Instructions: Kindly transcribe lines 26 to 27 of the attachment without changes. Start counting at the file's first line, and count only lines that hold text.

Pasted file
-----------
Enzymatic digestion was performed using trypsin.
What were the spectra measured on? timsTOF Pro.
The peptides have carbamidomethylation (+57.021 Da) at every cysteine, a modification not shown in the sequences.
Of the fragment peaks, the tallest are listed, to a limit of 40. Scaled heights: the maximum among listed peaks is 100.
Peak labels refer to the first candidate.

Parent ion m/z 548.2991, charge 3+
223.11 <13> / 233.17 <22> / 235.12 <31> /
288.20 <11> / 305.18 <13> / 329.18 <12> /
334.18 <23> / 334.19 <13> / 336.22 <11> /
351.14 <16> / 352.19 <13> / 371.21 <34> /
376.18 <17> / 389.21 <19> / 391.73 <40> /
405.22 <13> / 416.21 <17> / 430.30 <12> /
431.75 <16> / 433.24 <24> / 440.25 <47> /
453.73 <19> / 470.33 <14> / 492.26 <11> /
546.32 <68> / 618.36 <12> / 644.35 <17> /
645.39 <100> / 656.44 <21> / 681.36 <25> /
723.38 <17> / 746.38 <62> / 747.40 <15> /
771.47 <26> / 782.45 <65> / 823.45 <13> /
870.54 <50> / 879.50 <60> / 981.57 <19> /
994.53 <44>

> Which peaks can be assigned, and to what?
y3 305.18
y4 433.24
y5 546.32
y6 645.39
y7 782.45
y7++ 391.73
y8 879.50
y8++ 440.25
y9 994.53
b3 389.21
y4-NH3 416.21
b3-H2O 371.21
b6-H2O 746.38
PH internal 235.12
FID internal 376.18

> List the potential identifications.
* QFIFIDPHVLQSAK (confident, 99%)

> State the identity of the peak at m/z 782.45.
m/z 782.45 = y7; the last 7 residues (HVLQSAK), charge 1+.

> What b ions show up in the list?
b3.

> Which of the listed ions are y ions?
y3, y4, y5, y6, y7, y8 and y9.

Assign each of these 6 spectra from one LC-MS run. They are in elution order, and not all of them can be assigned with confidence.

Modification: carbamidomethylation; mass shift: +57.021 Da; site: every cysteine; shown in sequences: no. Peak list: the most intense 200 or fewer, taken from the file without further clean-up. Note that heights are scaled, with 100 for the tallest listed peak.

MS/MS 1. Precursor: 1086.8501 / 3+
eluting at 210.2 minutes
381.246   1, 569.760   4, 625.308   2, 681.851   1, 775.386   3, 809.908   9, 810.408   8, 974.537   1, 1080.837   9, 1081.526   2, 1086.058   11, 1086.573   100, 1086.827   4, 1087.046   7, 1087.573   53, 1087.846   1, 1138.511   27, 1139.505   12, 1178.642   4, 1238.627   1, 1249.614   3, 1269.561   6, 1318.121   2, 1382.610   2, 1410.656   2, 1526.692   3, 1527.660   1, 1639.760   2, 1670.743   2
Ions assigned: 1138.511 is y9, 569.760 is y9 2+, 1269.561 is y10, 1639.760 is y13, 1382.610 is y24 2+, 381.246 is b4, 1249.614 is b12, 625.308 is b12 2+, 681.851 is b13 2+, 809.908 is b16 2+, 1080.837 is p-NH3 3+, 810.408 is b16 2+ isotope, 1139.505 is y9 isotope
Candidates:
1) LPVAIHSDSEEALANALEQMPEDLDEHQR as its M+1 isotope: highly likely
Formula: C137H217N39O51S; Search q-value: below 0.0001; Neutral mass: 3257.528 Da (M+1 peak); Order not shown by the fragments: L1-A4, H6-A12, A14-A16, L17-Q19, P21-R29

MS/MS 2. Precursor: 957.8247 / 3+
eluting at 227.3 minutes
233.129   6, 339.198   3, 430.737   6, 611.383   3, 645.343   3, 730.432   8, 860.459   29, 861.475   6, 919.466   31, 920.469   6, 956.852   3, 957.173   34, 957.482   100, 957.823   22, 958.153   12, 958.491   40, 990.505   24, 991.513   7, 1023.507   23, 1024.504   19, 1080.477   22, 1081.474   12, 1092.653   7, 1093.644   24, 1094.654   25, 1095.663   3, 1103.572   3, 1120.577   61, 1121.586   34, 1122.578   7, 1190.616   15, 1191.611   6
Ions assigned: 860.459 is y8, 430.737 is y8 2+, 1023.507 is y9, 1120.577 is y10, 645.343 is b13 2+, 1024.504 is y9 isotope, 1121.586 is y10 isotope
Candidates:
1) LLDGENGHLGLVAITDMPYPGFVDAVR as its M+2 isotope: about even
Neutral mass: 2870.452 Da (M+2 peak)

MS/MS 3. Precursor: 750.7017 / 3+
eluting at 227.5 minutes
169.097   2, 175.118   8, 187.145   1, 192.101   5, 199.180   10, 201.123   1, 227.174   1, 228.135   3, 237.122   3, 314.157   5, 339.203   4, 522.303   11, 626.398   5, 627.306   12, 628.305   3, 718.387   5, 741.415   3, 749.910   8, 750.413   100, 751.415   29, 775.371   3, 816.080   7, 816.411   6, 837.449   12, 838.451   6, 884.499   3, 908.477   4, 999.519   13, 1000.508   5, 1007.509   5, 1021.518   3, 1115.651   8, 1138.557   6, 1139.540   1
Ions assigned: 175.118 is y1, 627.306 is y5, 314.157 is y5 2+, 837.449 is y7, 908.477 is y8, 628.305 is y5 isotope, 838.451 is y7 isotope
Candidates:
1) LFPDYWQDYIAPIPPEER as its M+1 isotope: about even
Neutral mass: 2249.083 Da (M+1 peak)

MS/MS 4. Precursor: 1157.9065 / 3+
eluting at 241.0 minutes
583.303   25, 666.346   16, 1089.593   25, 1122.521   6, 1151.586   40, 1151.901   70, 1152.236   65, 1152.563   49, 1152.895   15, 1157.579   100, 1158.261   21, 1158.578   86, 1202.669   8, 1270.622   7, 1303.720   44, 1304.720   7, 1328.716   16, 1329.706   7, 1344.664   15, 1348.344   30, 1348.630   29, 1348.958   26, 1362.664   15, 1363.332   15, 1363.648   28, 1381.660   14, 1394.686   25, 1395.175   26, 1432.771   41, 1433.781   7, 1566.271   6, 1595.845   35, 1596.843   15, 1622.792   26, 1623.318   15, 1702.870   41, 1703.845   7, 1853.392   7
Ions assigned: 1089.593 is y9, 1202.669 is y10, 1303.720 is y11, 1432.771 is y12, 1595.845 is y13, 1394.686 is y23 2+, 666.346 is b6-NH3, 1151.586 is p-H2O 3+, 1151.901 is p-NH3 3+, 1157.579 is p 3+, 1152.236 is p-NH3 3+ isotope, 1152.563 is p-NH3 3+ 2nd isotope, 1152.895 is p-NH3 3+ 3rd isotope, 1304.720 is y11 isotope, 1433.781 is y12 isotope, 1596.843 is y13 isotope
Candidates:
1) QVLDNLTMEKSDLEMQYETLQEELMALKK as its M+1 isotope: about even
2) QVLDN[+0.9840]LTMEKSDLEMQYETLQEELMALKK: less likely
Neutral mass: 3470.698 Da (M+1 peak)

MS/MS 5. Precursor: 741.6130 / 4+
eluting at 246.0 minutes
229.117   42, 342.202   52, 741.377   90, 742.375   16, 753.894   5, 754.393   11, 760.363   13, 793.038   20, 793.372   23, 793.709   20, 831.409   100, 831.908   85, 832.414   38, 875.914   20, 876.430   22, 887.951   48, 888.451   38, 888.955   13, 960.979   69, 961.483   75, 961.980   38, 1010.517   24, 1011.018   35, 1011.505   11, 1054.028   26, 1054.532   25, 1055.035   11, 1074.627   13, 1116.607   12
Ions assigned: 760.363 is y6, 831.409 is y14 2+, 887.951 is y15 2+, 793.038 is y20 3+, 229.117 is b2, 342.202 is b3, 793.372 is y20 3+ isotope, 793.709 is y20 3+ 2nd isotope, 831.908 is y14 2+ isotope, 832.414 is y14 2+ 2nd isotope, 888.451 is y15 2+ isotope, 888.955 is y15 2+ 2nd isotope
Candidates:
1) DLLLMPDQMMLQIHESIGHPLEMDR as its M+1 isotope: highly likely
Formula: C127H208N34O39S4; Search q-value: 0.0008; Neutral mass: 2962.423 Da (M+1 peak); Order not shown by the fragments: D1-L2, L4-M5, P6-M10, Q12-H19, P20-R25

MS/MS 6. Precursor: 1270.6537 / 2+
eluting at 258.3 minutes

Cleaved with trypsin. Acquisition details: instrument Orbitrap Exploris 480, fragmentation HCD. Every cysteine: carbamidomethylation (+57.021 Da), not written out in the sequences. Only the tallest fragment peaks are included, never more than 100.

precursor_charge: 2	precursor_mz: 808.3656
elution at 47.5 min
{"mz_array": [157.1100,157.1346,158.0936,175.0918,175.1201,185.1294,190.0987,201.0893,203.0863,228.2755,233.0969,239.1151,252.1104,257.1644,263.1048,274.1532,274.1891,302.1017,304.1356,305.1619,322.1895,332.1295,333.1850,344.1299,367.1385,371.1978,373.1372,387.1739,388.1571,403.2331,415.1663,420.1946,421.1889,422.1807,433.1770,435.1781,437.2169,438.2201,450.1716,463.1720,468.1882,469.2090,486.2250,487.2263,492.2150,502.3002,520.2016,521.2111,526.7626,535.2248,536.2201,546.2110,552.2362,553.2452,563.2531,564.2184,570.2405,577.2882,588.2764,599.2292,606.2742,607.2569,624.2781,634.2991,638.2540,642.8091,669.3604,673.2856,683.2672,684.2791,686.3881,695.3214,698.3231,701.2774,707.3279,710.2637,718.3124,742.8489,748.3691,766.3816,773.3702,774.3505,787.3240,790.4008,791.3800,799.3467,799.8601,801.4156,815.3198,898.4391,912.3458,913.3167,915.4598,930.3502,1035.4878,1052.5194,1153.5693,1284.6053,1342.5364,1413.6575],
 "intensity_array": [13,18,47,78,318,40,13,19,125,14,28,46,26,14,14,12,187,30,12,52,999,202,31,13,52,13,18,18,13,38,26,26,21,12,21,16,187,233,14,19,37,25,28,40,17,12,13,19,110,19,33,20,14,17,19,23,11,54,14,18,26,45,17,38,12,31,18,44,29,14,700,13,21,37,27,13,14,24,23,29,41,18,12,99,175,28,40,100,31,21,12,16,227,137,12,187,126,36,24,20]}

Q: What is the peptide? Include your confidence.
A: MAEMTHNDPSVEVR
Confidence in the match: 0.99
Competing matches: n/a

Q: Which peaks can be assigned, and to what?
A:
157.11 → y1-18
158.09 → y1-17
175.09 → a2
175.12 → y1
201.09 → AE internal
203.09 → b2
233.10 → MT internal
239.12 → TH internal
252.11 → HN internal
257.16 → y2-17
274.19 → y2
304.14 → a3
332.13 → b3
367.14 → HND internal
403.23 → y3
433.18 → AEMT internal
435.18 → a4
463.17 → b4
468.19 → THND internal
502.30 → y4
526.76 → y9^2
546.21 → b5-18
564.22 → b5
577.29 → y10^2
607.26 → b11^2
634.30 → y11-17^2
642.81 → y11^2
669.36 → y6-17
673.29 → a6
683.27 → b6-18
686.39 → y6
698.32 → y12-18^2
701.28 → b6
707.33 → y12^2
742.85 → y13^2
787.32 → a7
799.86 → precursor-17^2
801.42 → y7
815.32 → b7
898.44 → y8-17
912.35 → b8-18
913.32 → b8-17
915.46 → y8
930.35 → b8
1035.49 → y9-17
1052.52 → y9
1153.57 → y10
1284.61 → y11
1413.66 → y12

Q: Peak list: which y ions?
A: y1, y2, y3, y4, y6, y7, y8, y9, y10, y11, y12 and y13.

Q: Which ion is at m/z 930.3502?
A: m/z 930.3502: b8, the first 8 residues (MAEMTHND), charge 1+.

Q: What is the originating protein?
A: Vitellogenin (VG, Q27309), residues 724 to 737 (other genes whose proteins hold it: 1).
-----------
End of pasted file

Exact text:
y7 782.45
y7++ 391.73